For example, if you had a 2019 adjusted gross income of $100,000 reported on your tax return, then you would need to pay the standard monthly premium amount of $148.50 and the income adjustment of $59.40, which comes to a monthly total of $207.90.

For Medicare purposes, your premium for 2021 will be determined by your MAGI from the 2019 tax year. Premium amounts depending on your taxable income filed on your annual taxes are outlined in the table below:

Individual taxable income
Joint taxable income
Monthly Part B premium
$88,000 or less$176,000 or less$148.50
Above $88,000 or up to $111,000Above $176,000 or up to $222,000$207.90
Above $111,000 or up to $138,000Above $222,000 or up to $276,000$297.00
Above $138,000 or up to $165,000Above $276,000 or up to $330,000$386.10
Above $165,000 and less than $500,000Above $330,000 and less than $750,000$475.20
$500,000 or above$750,000 or above$504.90

Medicare Part B deductible

Medicare Part B comes with an annual deductible amount that must be met before coinsurance or copay benefits kick in. In 2021, the deductible amount is $203, meaning after you pay out of pocket for expenses that total $203, cost sharing will begin.

Typically, after you have reached the deductible for the year, you will be required to pay 20% of Medicare Part B approved expenses out of pocket.

For example, say you went to the doctor for a screening that cost you $150 and then also had a therapy visit that cost you $53. The total cost of these medical expenses would add up to $203, meaning you would have met your Medicare Part B deductible. Then, later in the year you had another screening that cost $150. Since this is a qualified Medicare expense, you would pay 20%, or $30 ($150 x .2 = $30), while Medicare would pay the remaining $120.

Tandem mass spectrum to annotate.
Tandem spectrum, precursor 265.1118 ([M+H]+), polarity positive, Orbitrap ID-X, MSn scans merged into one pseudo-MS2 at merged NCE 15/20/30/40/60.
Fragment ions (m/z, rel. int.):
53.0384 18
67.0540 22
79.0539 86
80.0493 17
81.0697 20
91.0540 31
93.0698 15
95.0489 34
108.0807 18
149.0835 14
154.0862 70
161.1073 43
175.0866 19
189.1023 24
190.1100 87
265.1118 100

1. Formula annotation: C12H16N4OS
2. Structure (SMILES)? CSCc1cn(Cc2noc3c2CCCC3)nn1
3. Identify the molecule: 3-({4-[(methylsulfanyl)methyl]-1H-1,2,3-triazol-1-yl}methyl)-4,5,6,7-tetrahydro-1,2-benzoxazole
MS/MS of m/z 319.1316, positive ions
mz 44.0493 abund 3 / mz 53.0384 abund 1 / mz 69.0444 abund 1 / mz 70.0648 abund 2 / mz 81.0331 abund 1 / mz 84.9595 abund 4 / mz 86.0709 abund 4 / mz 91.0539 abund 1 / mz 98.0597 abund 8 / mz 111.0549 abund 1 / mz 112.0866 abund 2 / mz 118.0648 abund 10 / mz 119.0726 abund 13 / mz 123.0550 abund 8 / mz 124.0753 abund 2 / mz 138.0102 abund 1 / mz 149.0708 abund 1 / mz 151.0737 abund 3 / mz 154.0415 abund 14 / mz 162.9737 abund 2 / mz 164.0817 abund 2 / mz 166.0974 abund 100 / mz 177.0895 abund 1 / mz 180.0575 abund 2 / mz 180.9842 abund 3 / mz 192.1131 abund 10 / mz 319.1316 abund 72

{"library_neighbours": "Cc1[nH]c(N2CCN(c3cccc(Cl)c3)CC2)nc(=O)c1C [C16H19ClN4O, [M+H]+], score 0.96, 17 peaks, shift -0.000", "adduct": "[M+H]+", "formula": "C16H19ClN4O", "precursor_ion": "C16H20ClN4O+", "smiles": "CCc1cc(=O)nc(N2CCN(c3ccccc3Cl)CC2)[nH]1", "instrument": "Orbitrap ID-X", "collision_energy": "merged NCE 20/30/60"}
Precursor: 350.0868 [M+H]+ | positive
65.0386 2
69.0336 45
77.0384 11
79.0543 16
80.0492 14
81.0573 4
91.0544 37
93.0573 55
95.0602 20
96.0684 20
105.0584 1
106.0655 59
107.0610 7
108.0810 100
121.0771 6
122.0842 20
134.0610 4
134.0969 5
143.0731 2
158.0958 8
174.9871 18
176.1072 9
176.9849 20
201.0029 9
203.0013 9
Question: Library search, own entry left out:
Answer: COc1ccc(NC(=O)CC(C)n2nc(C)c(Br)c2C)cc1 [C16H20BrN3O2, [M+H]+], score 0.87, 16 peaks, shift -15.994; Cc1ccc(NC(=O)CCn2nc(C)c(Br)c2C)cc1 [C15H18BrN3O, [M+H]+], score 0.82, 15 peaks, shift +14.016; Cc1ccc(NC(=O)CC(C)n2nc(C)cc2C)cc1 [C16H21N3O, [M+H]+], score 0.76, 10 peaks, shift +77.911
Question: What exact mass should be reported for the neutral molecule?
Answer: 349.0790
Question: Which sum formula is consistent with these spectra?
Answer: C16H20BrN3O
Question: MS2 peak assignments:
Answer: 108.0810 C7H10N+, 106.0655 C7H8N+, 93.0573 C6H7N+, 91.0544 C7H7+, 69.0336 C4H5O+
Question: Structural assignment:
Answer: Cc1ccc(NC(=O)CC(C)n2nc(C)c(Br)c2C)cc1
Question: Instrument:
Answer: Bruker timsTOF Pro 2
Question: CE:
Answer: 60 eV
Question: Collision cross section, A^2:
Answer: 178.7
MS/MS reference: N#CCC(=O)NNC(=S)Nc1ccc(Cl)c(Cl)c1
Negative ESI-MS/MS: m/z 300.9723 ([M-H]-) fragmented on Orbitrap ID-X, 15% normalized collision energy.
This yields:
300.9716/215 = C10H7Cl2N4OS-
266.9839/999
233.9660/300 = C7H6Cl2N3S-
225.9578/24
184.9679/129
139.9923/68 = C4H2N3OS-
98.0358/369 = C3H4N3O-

Medicare Part B coverage is right for you if you are currently not working and do not want to enroll in a Medicare Advantage plan.

In order to decide if you should enroll in Medicare Part B, you must first look at your health insurance situation before you turn 65 years old. This will help you determine if Medicare Part B makes sense for your health care situation. However, in most cases an individual will automatically or manually enroll in both Medicare Part A and B during their initial enrollment period. Then, they may select Medicare supplement policies, which would fill in the coverage gaps.

One situation in which you may decide to delay your enrollment is if you are still working. In this case, you can opt to continue on your employer group health insurance plan and not enroll in Medicare Part B.

In this case, you can avoid paying the late enrollment fee if that employer policy is a qualified health insurance plan as defined by the IRS. You should, however, confirm with your company's benefits manager that the health plan does qualify before you decide to push your Original Medicare enrollment.

Another Medicare plan to consider to replace Part A and B is Medicare Advantage. The plan, which is sold through private health insurance companies, provides health coverage that includes additional coverages such as dental and vision. Medicare Advantage policies can simplify your overall Medicare experience by allowing you to pay one monthly premium for all your coverages. Additionally, Advantage policies can provide added benefits such as vision, dental and prescription drug coverage. However, sometimes these policies will be more expensive when compared to Part A and Part B.


Cost information found in this guide was sourced from Additionally, all information regarding eligibility can also be found on the same government run website.